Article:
Road networks and geographic factors affecting "spatial accessibility" have a major impact on the spread of HIV across sub-Saharan Africa, according to a study published online by the journal AIDS, official journal of the International AIDS Society.
Using sophisticated mapping techniques and detailed databases, Dr Andrew J. Tatem of the University of Florida and colleagues have found "coherent spatial patterns in HIV-1 subtype distributions" across Africa. The researchers write, "A comprehensive understanding and evidence-base on accessibility, travel and mobility in resource poor settings would…provide a valuable resource for the strategic planning of disease control." The article is available on the AIDS journal homepage and in the November 28 print edition.
Molecular HIV Data Overlaid on Spatial Accessibility Maps…
Dr Tatem and his team performed a spatial analysis of the distribution of HIV for the years 1998 to 2008 to explore the impact of transportation networks and geography on the spread of HIV. Molecular data on specific HIV subtypes were obtained and analyzed in relation to "detailed and complete" spatial datasets on Africa-wide road networks.
In addition to roads, the data included a wide range of factors affecting "spatial accessibility," such as land cover, settlement locations, bodies of water, and topography. Sophisticated models were used to calculate not just the distance between locations, but also the ease of traveling from one place to another.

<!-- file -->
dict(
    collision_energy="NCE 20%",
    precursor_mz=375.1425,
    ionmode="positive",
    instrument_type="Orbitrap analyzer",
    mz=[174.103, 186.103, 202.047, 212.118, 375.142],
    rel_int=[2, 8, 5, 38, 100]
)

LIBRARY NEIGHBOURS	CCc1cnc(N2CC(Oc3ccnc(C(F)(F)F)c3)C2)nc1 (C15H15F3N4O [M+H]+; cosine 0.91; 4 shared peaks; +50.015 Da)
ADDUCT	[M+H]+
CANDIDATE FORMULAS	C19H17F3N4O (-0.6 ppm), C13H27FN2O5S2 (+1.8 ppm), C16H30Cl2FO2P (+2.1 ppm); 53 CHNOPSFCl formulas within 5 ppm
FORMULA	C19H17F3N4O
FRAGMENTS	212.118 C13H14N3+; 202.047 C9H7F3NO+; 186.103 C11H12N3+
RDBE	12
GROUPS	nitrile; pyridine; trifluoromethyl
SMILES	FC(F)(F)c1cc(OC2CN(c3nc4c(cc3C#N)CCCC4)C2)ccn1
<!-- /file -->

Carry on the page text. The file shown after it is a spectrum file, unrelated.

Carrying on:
Even simply laying a chart of HIV subtypes over a map of travel times between settled areas makes the link between spatial accessibility and HIV subtype "clearly evident." Dr Tatem and coauthors write, "[C]lusters of similar subtype distributions are well connected and easily accessible from one another, whereas regions of low accessibility separate groupings of similar subtype distributions."
…Show Role of Travel in Spread of HIV Subtypes
Transport networks and ease of travel—rather than the straight-line distances between locations—provided a much better explanation for the distribution of HIV subtypes. The data showed clustering of certain subtype distributions in well-connected regions—such as the western, eastern, and southern Africa and Ethiopia—that are separated by areas of "limited connectivity."
In contrast, the difficulty of travel in certain areas of central Africa likely restricted the spread of HIV, the researchers suggest. "The relatively poor connectivity in central Africa likely contributed to the slow initial growth of the epidemic in the first half of the 20th century," according to Dr Tatem and colleagues. The same factor may explain why HIV rates remained relatively low in central Africa, while soaring elsewhere.
Although the study has some important limitations, it adds important evidence for understanding how transport infrastructure and geography have affected—and will continue to affect—the spread of HIV. The authors hope that the modeling techniques used can be extended to map cultural and other factors affecting HIV subtype distribution and transmissibility. More accurate data on "actual volumes and flows of human travel" could also lend new insights.
"The increased travel and mobility of people may lead to the accelerated spread of new variants and the further diversification of the global HIV epidemic," Dr Tatem and coauthors write. They believe that ongoing efforts to monitor the spread of HIV subtypes could have important implications for developing effective prevention and treatment strategies.